Sue Schlapp

Education gap on Wichita City Council

Education gap on Wichita City Council

Currently there is discussion in Wichita on whether higher education is valued by residents. Following, from April 2011, a look at the educational achievement of the Wichita City Council. The members of the council cited below were Lavonta Williams, Sue Schlapp, Jim Skelton, Paul Gray, Jeff Longwell, and Janet Miller. Carl Brewer was mayor. Before Jim Skelton left the council in January, none of the four men serving on the Wichita City Council had completed a college degree. The three women serving on the council set a better example, with all three holding college degrees. Of the candidates running in…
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Wichita being sued, alleging improper handling of bond repayment savings

Wichita being sued, alleging improper handling of bond repayment savings

A lawsuit claims that when the City of Wichita refinanced its special assessment bonds, it should have passed on the savings to the affected taxpayers, and it did not do that. A lawsuit filed in Sedgwick County District Court charges that the City of Wichita improperly handled the savings realized when it refinanced special assessment bonds at a lower interest rate. The case is 2018-CV-001567-CF, filed on July 13, 2018, and available here. The suit names David L. Snodgrass and Leslie J. Snodgrass as plaintiffs, and a long list of defendants, namely: The City of Wichita, Kansas Wichita City Manager…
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In Wichita, three Community Improvement Districts to be considered

In Wichita, three Community Improvement Districts to be considered

In Community Improvement Districts (CID), merchants charge additional sales tax for the benefit of the property owners, instead of the general public. Wichita may have an additional three, contributing to the problem of CID sprawl. This week the Wichita City Council will hold public hearings considering the formation of three Community Improvement Districts. In Kansas Community Improvement Districts, merchants charge additional sales tax for the benefit of the property owners, instead of the general public. [1. Weeks, Bob. Community improvement districts in Kansas. Available at https://wichitaliberty.org/kansas-government/community-improvement-districts-kansas/.] Each of these CIDs will charge customers additional sales tax, with a cap on…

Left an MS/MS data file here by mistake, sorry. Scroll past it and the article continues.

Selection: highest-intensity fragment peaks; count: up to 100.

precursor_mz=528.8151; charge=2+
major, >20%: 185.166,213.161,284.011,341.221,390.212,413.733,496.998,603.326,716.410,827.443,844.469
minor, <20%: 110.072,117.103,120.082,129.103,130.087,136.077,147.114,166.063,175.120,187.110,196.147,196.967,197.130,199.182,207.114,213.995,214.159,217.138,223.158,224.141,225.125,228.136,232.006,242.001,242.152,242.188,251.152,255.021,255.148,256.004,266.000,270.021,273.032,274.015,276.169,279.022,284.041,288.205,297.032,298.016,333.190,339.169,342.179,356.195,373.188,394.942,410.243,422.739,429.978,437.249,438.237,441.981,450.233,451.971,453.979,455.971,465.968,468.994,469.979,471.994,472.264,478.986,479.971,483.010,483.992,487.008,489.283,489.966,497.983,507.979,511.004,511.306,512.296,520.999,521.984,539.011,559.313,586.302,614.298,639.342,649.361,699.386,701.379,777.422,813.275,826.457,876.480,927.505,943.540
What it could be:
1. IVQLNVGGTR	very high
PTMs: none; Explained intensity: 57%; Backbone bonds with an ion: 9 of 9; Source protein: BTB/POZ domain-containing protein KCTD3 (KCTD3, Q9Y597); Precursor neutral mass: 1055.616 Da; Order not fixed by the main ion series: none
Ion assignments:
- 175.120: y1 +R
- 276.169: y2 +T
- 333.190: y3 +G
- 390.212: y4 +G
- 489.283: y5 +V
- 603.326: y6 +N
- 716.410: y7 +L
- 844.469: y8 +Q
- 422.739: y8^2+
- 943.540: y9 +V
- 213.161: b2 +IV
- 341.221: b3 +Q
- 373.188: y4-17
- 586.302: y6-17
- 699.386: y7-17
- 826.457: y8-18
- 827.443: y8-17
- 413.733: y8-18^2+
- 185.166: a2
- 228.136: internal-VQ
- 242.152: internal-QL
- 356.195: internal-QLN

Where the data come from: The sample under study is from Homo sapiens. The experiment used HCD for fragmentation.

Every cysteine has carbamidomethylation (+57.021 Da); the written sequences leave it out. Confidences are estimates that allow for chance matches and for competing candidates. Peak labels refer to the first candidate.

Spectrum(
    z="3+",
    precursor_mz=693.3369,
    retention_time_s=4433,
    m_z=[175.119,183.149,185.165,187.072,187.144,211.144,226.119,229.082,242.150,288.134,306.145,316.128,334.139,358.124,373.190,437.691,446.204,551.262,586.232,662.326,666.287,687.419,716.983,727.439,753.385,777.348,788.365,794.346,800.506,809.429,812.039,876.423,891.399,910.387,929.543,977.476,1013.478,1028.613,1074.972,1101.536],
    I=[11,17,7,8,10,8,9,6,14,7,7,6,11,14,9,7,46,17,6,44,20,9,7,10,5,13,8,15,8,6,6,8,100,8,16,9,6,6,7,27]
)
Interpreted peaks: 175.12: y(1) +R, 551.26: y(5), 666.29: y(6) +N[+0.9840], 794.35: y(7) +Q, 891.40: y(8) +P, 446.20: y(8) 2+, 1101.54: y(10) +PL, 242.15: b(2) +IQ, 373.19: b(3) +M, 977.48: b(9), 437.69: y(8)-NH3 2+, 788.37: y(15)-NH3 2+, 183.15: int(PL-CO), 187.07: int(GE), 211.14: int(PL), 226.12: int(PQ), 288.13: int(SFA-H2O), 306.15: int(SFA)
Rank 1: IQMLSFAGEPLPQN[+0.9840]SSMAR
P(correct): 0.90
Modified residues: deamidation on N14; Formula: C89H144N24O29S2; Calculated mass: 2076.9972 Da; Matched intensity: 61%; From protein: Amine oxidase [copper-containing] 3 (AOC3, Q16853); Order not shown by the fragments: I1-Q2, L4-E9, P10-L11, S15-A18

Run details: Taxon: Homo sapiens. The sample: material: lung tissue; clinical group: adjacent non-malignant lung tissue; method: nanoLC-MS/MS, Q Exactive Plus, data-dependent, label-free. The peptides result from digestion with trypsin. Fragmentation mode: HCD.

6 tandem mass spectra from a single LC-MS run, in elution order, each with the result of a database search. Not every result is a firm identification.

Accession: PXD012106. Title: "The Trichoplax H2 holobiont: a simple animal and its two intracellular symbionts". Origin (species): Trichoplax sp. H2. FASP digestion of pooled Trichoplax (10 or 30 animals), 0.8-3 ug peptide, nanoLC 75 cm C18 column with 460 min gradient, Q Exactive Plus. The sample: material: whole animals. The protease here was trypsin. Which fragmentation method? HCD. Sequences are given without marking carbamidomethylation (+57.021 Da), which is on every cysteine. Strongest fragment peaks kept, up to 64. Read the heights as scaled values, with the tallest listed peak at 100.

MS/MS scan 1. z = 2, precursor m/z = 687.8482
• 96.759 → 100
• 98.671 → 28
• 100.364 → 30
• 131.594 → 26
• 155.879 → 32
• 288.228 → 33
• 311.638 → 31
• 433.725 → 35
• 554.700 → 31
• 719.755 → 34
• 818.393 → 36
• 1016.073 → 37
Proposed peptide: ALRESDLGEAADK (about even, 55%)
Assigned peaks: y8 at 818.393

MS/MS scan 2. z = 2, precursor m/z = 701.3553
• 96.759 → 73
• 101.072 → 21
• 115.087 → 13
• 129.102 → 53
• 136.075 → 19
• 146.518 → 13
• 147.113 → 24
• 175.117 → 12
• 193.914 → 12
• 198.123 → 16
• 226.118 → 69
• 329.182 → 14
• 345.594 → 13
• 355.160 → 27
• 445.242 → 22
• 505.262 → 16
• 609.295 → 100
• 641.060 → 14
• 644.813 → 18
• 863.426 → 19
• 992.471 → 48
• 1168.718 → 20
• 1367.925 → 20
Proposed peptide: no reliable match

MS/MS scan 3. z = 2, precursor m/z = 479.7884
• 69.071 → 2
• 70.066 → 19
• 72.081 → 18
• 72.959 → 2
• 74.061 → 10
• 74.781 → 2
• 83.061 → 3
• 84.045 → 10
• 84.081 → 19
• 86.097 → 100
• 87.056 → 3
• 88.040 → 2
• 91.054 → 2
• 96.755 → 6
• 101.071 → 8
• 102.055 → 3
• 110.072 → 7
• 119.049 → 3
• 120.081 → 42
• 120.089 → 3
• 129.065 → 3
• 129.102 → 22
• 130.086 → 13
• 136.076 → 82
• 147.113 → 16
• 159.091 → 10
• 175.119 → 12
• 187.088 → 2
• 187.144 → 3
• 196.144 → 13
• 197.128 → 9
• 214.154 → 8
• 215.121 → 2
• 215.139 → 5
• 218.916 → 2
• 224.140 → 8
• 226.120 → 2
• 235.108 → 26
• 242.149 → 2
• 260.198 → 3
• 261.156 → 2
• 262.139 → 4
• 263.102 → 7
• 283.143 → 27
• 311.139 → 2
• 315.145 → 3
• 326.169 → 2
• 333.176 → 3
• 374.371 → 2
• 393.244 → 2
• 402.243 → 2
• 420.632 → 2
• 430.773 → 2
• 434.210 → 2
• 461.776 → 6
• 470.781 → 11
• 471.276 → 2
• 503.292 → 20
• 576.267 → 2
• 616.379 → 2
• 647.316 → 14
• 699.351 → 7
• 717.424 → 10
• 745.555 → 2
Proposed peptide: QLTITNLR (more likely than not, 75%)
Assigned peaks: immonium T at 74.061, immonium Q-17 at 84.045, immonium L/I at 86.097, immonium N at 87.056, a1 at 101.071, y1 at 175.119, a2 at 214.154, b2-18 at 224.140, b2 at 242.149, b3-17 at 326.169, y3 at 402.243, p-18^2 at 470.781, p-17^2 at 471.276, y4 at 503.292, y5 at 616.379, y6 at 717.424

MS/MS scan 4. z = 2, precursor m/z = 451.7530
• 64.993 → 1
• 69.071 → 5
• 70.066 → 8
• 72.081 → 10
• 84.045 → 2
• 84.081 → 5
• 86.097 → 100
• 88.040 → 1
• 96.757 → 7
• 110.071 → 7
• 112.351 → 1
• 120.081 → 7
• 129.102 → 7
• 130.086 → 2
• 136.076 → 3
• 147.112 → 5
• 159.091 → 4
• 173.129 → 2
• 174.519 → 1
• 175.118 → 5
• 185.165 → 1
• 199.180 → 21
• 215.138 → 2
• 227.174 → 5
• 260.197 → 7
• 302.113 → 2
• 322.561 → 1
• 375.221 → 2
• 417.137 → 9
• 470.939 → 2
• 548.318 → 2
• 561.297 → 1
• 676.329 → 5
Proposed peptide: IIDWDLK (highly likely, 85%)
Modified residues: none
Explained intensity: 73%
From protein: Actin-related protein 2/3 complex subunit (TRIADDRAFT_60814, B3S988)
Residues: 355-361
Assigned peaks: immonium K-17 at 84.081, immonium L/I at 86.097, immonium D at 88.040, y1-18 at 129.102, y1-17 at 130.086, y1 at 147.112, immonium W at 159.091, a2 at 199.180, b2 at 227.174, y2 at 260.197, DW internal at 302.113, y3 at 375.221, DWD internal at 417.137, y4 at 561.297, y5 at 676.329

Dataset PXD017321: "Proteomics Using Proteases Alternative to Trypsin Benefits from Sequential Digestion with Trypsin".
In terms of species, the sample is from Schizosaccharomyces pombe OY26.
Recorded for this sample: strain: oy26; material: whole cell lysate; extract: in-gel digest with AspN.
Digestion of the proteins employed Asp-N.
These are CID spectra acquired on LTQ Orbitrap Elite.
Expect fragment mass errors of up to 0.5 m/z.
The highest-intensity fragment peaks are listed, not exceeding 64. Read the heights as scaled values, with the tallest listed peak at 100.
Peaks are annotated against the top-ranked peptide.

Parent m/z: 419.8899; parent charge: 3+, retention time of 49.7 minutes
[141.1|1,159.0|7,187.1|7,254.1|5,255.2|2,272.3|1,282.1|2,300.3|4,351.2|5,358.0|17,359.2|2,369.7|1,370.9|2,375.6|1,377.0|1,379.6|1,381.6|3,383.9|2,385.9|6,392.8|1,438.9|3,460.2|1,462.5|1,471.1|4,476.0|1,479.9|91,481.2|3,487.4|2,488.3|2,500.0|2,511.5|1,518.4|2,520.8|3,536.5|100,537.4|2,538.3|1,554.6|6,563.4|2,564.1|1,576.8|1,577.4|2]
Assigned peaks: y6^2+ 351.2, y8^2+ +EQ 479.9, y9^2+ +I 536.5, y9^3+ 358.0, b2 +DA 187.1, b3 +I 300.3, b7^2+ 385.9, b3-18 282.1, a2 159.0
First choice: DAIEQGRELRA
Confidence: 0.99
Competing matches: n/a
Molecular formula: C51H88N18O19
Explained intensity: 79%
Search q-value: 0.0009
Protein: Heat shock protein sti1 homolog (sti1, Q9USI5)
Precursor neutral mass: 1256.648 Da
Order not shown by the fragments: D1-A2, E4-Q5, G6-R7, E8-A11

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Wichita City Council fails to support informing the taxed

Wichita City Council fails to support informing the taxed

It's enlightening to look back at some examples of discussion at the Wichita City Council so that we remember the attitudes of council members and city bureaucrats towards citizens. In the following example, the council was considering whether Wichitans and visitors should be notified of the amount of extra sales tax -- or even the existence of extra tax -- they will pay when shopping at merchants located within Community Improvement Districts (CIDs). Did the council side with special interests or citizens? At its December 7, 2010 meeting, the Wichita City Council considered whether stores in CIDs should be required…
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CID signs missing at some Wichita merchants

Not all merchants located in Wichita's Community Improvement District program are displaying the required signage. CIDs are a creation of the Kansas Legislature from the 2009 session. They allow merchants in a district to collect additional sales tax of up to two cents per dollar. At the time CIDs started forming, I and others suggested that the city require signage notifying shoppers that they would be paying an additional sales tax, and at what rate. Not everyone thought that would be wise, according to discussion at a Wichita city council meeting. Informing shoppers as to the actual rate of extra…